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Wednesday, June 15, 2005

SAKURAHIME

A new cherry for a new theater


Special to The Japan Times

Theatre Cocoon in Shibuya is renowned for staging some of the best contemporary drama in Japan, whether from established masters such as Yukio Ninagawa and Hideki Noda, or young blades like Suzuki Matsuo.

News photo
Seigen (Hashinosuke Nakamura) with Sakurahime (Fukusuke Nakamura) and Gonsuke (also played by Hashinosuke Nakamura) with Sakurahime
News photo

Eleven years ago, however, this vibrant company, based in the spacious Bunkamura complex, set itself another quite distinct, if not entirely unrelated challenge -- to liberate ultra-traditional classical kabuki from its elitist straightjacket and make it as accessible and attractive to the general public as its other productions there.

Back then, when Theatre Cocoon first put on a spectacular version of the famous ghost story "Tokaido Yotsuya Kaidan (Yotsuya Ghost Story)" with star kabuki actor Kankuro Nakamura, since awarded the name of Kanzaburo, playing the lead, the classical-contemporary crossover was nothing short of a sensation.

Since then, there have been four more sumptuous and spectacular kabuki stagings there. But now, with "Sakurahime (Cherry Blossom Princess)" currently the sixth production, the sheer novelty factor may have gone, but the challenge is clearly ongoing, since here the ever-innovative company has shifted the focus again, this time away from visual spectacle and onto pared down sets that throw the focus on the dramatic narrative and quality of acting instead.

The director, 62-year-old Kazuyoshi Kushida, a leading contemporary dramatist who was Theatre Cocoon's first artistic director (1989-96), and is now in that role at the Matsumoto Performing Arts Centre, says just that.

News photo
Gonsuke and Sakurahime

Stressing that here his aim was to re-examine Theatre Cocoon's approach to kabuki, he says he views the continuing challenge as being to ensure that this approach becomes a kind of tradition of its own that will take root in Japanese theater history. He explains that he is striving for newer ways to marry the classical and contemporary in order to make kabuki relevant to audiences today. The result, with the all-male classically trained actors and their beguiling techniques parachuted into the modern stage, is a challenge to traditionalists but also to the offspring of the Heisei era in Shibuya -- those teenagers who are leading self-centered sex-driven lives.

The challenges to regular kabuki-goers are immediately apparent due to the absence of a hanamichi (runway) from the stage out into the stalls, and the replacement of traditional striped curtains with huge, beautifully painted ones by Akira Uno of the actor.

As the play begins, you may be surprised to see an actor, Naoyuki Asahina, appear on top of a moving tower and begin to explain the complicated plot -- a feature that is blended quite naturally throughout the play, so the audience has no need to read the program notes hurriedly or to use their headphones to know what is going on.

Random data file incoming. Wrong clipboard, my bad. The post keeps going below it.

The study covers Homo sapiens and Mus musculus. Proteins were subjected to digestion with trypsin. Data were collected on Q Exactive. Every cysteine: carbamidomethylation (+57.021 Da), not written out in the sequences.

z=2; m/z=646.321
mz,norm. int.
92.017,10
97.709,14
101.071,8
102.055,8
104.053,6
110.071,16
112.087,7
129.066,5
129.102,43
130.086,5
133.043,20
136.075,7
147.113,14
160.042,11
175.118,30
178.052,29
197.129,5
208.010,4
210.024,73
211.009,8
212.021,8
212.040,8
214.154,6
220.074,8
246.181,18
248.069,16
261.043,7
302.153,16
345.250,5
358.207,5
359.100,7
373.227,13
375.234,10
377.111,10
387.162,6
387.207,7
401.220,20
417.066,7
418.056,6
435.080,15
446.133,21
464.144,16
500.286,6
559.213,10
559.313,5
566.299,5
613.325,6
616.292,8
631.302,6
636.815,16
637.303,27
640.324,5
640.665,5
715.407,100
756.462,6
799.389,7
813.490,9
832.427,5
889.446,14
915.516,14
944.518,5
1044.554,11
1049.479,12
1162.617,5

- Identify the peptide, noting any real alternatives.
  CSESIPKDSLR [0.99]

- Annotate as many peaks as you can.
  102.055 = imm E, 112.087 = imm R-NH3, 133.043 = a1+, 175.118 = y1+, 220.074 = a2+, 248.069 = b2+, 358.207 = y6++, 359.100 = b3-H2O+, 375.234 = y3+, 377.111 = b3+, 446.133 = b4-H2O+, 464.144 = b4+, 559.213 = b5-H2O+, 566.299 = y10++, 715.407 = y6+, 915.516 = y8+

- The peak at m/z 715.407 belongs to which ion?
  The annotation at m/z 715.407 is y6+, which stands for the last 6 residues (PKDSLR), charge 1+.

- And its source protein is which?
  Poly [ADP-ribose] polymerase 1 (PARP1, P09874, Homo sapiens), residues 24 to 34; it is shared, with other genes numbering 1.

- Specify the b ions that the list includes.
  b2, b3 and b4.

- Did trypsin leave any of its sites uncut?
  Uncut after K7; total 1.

The play is a sorry tale of a well-born woman, Sakurahime (Fukusuke Nakamura), who descends -- via a nightmarish landscape of rape, multiple affairs, bewitchings, murders and an attempted infanticide -- to the level of a common prostitute.

Meanwhile the venerable monk Seigen (Hashinosuke Nakamura), who has taken the cloth after surviving an attempted double suicide with his boy lover, succumbs to the delusion she is the reincarnation of his boyfriend.

When Sakurahime's rapist, Gonsuke (Hashinosuke Nakamura), reappears on the scene and she and they get together as lovers, sad Seigen, who has by now lost everything in pursuit of his romantic dream, is rewarded yet again . . . this time at the hands of his enchantress Sakurahime.

To tell this tale, whose twists and turns are only hinted at above, Kushida opts for an open stage with minimal sets and little decoration other than hanging, painted curtains and a backcloth of cherry blossoms for the final scene. As a result, however, it is as if he has extracted the essence of this kabuki drama and recast it as if for a public playhouse (where it would, in the Edo Period, have originally been staged) rather than the rarefied surroundings in which it is now normally found.

By making the most of the classical actors' formidable talents, Kushida magnificently returns the focus of this cautionary tale by Nanboku Tsuruya (1755-1829) to the carnal immediacy with which it was first invested, so striking a very modern chord -- which is appropriate because the theater is located in Shibuya.

When I saw this play on its second night here, there was still scope for improvement on stage -- both in terms of the actors' diction and the editing of this amazingly complex plot. Nonetheless it is unmissably brave -- a groundbreaking piece of entertainment and it continues to take up the challenge that Theatre Cocoon set itself back in 1994.

"Sakurahime (Cherry Blossom Princess)" runs till June 26 at the Theatre Cocoon, an 8-minute walk from JR Shibuya Station. For more details, call, the Theatre Cocoon on (03) 3477-9999 or visit www.bunkamura.co.jp Call Shochiku on (03) 5565-6000 or visit www.ticket-web-shochiku.com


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